Guarantee Food Safety with Artificial Vision


What is artificial vision? What are the uses of artificial vision in the food sector?

Topic: Prevent defects in your production


The government has put food manufacturers under the magnifying glass to ensure that they follow food safety standards and comply with regulations. When it comes to the health and safety of consumers, quality assurance is a top priority, but despite this, according to the World Health Organization, approximately 600 million people get sick every year after eating contaminated food, and 420,000 die.

The use of human manual inspection for quality controls in this industry can be detrimental to any company and its consumers due to human error, fatigue and subjective judgments. In addition, foreign particles that should not be found in the product can be microscopic and invisible to the human eye. These defects can lead to illness, recalls, lawsuits and a long-term negative perception of the brand itself. Food and beverage manufacturers need to realize these potential risks and review the benefits of incorporating machine vision. Although the implementation of computer vision may seem like an expensive investment, it is a small price to pay compared to the potential harm of undetected problems. Here are some of the benefits that machine vision offers in the packaging, food and beverage industries.



Consumers expect and trust safe products from food manufacturers. Machine vision can see through the packaging to determine the presence of foreign particles that should not be present, ensuring that these products are removed from the production line. Machine vision is also capable of inspecting for cross-contamination, color correction, ripeness and even deterioration. For example, bruises on apples can be difficult for the untrained eye to detect, unless they are extremely pronounced. SWIR (shortwave infrared) illumination is effective for the detection of defects and contamination. Subfloor bruising defects become much easier to detect due to the optimization of lighting and these defective products can be discarded.


Uniformity of Containers

In terms of marketing, brand positioning is a very important issue for manufacturers in this industry. Products that have defects such as dents or uneven contents inside the container can greatly affect the public’s perception of the product and/or the company. Machine vision can detect even the slightest deformity in the container and ensure that they are removed from the line. You can also scan the inside of the container to make sure the product is uniform for each batch. Vision systems have the ability to optimize the intensity, uniformity and geometry of lighting to obtain images with good contrast and signal to noise. Having the ability to alter the lighting provides a much clearer picture of the point of interest. This can allow you to see the inside of a container to determine if the fill level is correct for the specific product.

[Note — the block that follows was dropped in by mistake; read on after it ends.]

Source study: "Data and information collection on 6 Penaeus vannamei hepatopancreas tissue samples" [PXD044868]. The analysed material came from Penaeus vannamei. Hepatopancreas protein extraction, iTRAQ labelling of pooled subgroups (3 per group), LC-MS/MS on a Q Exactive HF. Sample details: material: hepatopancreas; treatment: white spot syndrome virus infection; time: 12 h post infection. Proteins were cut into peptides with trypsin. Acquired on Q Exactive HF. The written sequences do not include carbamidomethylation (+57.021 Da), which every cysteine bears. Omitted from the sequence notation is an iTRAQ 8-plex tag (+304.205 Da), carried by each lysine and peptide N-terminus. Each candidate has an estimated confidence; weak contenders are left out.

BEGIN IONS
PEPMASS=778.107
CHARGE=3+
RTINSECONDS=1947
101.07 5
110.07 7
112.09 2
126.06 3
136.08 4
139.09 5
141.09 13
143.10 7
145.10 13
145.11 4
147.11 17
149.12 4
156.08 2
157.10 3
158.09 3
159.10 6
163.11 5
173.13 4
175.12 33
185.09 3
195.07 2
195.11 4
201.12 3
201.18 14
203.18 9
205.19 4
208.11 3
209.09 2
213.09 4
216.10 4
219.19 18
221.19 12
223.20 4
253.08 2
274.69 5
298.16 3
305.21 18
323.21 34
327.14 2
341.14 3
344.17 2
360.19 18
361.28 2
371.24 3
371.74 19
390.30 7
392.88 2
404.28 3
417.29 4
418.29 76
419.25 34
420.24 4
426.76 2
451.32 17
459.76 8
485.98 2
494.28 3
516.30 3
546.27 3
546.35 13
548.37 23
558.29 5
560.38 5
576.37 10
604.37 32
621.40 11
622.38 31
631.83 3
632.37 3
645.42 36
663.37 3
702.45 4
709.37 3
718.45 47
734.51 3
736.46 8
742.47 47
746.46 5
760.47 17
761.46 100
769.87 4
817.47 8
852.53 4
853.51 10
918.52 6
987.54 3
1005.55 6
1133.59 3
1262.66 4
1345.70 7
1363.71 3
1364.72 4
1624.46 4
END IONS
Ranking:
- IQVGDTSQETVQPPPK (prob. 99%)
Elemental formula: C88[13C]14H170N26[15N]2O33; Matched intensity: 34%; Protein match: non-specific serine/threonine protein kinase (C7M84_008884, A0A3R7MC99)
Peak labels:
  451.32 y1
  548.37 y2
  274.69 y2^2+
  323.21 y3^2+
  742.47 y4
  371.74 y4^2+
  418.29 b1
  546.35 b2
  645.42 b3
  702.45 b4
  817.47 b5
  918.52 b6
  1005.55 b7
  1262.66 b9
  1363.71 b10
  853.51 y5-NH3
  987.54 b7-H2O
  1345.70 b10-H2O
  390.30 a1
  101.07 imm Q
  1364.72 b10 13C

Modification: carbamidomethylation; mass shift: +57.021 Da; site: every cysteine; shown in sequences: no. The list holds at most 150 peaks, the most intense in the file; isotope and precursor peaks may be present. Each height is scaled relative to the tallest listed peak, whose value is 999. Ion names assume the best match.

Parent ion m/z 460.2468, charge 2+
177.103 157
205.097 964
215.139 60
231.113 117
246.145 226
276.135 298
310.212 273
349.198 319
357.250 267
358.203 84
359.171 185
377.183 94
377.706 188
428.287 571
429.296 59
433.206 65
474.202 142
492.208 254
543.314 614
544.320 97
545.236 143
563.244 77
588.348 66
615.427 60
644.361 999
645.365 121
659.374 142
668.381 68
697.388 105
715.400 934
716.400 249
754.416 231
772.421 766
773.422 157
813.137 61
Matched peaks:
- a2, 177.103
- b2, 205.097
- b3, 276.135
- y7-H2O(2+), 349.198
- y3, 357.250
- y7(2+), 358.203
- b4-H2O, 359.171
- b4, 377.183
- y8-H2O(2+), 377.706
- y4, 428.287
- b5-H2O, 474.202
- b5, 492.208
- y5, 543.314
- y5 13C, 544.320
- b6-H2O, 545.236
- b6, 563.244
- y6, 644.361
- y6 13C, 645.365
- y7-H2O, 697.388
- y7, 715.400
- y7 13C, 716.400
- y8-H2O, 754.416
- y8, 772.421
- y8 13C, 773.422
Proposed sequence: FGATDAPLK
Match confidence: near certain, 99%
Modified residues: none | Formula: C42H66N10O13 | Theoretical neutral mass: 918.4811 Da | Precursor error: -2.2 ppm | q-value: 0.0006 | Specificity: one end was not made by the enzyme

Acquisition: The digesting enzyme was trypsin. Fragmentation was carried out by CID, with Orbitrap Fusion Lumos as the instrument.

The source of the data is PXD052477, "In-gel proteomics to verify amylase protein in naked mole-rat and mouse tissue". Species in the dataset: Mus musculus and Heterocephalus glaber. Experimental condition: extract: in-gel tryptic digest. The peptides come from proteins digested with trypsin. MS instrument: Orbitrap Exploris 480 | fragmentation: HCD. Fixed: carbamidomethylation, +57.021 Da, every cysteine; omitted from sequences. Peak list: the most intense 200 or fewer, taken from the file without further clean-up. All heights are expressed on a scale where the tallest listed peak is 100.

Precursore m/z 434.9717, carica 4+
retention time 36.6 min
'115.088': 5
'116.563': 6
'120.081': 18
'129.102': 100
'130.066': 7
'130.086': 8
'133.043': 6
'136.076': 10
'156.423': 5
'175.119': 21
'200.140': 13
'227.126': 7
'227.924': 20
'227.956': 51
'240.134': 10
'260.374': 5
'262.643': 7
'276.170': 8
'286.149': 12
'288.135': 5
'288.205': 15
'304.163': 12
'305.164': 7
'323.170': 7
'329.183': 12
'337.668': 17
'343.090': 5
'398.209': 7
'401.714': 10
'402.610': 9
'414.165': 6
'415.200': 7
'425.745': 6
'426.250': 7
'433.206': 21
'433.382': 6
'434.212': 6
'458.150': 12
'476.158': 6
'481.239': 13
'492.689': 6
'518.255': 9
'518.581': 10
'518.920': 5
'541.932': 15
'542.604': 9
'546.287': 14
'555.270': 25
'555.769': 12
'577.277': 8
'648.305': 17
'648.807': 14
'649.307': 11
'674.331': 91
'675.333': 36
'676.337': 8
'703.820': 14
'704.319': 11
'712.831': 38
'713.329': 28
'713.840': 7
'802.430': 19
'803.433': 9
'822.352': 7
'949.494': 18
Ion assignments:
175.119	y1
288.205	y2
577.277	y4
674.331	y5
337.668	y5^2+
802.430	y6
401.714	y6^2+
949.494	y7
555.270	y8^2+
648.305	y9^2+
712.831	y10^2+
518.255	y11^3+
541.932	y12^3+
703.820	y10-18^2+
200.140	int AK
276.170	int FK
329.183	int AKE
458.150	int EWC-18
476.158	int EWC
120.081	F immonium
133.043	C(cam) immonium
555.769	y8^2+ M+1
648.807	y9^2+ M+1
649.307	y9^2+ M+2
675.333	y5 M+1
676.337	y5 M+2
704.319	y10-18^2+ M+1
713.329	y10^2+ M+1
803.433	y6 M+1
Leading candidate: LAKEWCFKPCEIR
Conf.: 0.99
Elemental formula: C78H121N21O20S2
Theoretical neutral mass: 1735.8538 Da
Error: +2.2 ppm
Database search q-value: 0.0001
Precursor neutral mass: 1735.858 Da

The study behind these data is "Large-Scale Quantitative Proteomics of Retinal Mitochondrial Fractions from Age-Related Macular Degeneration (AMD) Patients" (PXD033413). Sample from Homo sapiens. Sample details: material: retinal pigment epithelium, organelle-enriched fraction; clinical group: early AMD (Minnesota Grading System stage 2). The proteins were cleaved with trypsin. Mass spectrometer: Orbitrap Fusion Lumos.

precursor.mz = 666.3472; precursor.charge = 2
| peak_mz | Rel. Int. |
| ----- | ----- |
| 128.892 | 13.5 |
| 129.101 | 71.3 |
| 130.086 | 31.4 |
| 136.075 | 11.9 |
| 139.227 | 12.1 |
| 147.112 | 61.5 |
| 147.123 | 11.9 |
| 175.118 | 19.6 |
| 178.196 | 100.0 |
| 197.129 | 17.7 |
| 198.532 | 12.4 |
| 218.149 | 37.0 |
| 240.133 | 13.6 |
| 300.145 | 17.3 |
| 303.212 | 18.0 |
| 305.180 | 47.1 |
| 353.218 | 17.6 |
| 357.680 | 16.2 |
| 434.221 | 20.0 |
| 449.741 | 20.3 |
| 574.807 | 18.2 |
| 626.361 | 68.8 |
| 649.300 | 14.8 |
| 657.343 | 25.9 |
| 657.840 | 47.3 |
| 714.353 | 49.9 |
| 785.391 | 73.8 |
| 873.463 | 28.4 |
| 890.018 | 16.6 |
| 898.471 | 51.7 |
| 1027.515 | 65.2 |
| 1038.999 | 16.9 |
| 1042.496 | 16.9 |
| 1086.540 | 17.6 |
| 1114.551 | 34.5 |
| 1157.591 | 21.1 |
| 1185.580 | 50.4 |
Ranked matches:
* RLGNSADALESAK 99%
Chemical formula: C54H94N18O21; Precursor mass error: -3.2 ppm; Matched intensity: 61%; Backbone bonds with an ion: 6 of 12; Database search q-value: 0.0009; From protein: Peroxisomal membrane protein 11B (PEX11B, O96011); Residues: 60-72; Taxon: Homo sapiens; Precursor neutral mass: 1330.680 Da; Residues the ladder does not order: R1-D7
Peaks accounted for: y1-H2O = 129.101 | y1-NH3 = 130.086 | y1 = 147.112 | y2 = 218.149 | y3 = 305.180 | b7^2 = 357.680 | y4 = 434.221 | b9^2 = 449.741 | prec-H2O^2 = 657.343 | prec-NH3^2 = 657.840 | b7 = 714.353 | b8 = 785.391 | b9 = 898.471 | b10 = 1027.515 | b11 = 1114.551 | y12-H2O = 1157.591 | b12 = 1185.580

Packaging is important because if the goods sent to the store are regularly defective, the store may choose to stop selling that item, costing the manufacturer valuable business. The seal must last from production to arrival at the store to ensure that the product maintains its safe usability until its marked expiration date. In bottling applications, conveyors move at high speeds, so the inspection process must be able to identify defects quickly and correctly. A facility in Marseille, France, was looking to inspect Heineken beer bottles as they passed through a bottling machine at a speed of 22 bottles/second (80,000 bottles/hour). Although it is at the faster end of the spectrum, many applications require high-speed quality controls that are impossible for a human operator. A machine vision system can be configured to handle these high-speed applications and teach it to detect the specified defect.



It is critical that labels are printed correctly and placed on the correct product due to the food allergy threats experienced by some consumers. Machine vision can also benefit this aspect of the production process, as cameras can be taught to recognize the correct label and brand guidelines. Usually, these production lines move at speeds too fast for human inspection. An intuitive and easy-to-use computer vision software package allows you to filter the labels, find the object using waypoints and validate the text quickly and accurately.